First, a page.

Variation in Uncomfortable Loudness Levels (ULLs)
across frequency: A marker of misophonia and severe hyperacusis
Across-frequency variations in ULLs have not
been fully explored in the past studies. Most researchers reported that ULLs
averaged across participants did not change markedly across the frequency range
(Formby et al.
2007; Meeus et al. 2010; Sheldrake et al. 2015). However, they did not report the ULL
variations across frequency for individual patients.
Dr. Aazh’s tinnitus team and their
international collaborators conducted a pioneering study analysing the data for
over 900 patients in order to explore the pattern of ULLs among patients with
tinnitus and hyperacusis. They assessed the “slope of the ULL thresholds” by
calculating the mean differences in ULLs between 8 and 0.25 kHz (i.e., ULL at 8
kHz minus ULL at 0.25 kHz). Their study
showed that there was a significant correlation between the slope of the ULLs (difference
between ULL at 8 kHz and 0.25 kHz) and ULLmin (Average ULL across 0.25, 0.5, 1,
2, 4 and 8 kHz for the ear with the lower average ULL) (r=0.3,
p<0.001). There was a significant
negative correlation between the slope of the ULLs (8 - 0.25 kHz) and the
scores on Hyperacusis Questionnaire (HQ) (r=-0.13,
p=0.001) (Figure 2). In the other
words, patients with steeper ULLs (larger differences in ULLs thresholds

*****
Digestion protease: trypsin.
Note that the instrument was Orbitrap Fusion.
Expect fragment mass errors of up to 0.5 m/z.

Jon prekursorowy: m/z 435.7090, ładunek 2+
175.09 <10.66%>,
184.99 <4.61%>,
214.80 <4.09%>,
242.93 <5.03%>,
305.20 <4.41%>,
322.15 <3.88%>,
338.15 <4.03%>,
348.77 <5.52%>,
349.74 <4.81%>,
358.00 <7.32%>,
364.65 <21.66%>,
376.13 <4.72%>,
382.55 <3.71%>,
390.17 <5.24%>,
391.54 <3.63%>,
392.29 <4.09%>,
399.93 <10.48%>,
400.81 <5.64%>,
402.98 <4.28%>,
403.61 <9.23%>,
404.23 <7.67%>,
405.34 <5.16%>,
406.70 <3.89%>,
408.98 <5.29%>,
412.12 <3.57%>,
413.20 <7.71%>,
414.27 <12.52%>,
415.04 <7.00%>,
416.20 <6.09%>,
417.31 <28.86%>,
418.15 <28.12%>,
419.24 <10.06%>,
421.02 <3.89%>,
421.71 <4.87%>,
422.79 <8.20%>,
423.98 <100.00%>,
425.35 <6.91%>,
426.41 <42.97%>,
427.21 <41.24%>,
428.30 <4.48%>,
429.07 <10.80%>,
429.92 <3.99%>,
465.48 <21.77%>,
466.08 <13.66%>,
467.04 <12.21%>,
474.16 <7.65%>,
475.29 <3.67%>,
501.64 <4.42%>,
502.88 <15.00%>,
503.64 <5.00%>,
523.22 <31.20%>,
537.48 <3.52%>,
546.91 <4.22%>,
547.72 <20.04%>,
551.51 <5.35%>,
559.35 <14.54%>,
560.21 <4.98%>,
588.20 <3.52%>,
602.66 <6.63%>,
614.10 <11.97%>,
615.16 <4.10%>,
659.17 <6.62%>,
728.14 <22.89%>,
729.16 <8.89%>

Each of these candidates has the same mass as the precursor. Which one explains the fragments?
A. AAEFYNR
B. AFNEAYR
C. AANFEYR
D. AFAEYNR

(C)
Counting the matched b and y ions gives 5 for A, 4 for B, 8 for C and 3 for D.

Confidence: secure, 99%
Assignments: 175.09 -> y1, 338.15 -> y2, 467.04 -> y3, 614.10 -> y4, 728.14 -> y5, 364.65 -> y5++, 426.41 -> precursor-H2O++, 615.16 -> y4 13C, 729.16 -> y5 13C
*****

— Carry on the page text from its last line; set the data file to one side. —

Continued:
between 0.25 and 8 kHz) had lower average ULLs in their worse ears and greater
The ULL slope (difference between ULL
at 8 kHz and 0.25 kHz) was ≥20 dB in
115 out of 1004 patients (11.45%).
mean score on the HQ was 22 (SD = 8.9) for patients with the absolute slope of
the ULLs across ears ≥20 dB (n = 115).
This HQ score was significantly higher (worse) than the HQ score of 17 (SD = 9.7)
for patients with absolute ULL slope across ears <20 dB (n = 888) (p<0.001). Thus, large across-frequency changes in ULL are
associated with poorer HQ scores.
The average of ULLmin (Average ULL
across 0.25, 0.5, 1, 2, 4 and 8 kHz for the ear with the lower average ULL) was 66 dB HL(SD = 15.4) for patients with the absolute
slope of the ULLs (difference between ULL at 8 kHz and 0.25 kHz) across ears
≥20 dB (n = 115). This was
significantly lower (worse) than the ULLmin of 80.6 dB HL (SD = 13.1) for
patients with absolute ULL slope across ears <20 dB (n = 888) (p<0.001).
Thus, large across-frequency changes in ULL are associated with more severe
hyperacusis based on ULLmin.
22% of the patients with the slope of the ULLs (difference between ULL at 8 kHz
and 0.25 kHz) across ears ≥20 dB were diagnosed with severe hyperacusis as
indicated by ULL of 30 dB HL or less is measured for at least one of frequency from
0.25, 0.5, 1, 2, 3, 4, 6, and 8 kHz, for at least one ear (Aazh & Moore 2018). This is significantly higher
than the 2% who were diagnosed with severe hyperacusis among patients with ULL slope across ears <20 dB (p<0.001).
This study, for the first time, highlights
that server hyperacusis and greater hyperacusis handicap is characterized by
strong across-frequency variations in ULL.
The strong across-frequency variations in ULLs
for our patients is an indication of adverse reactions only to specific sounds,
which is consistent with the definitions of annoyance and fear hyperacusis (Tyler et al.
2014) and misophonia (Cavanna &
Seri 2015; Kumar et al. 2017; Jastreboff & Jastreboff 2014).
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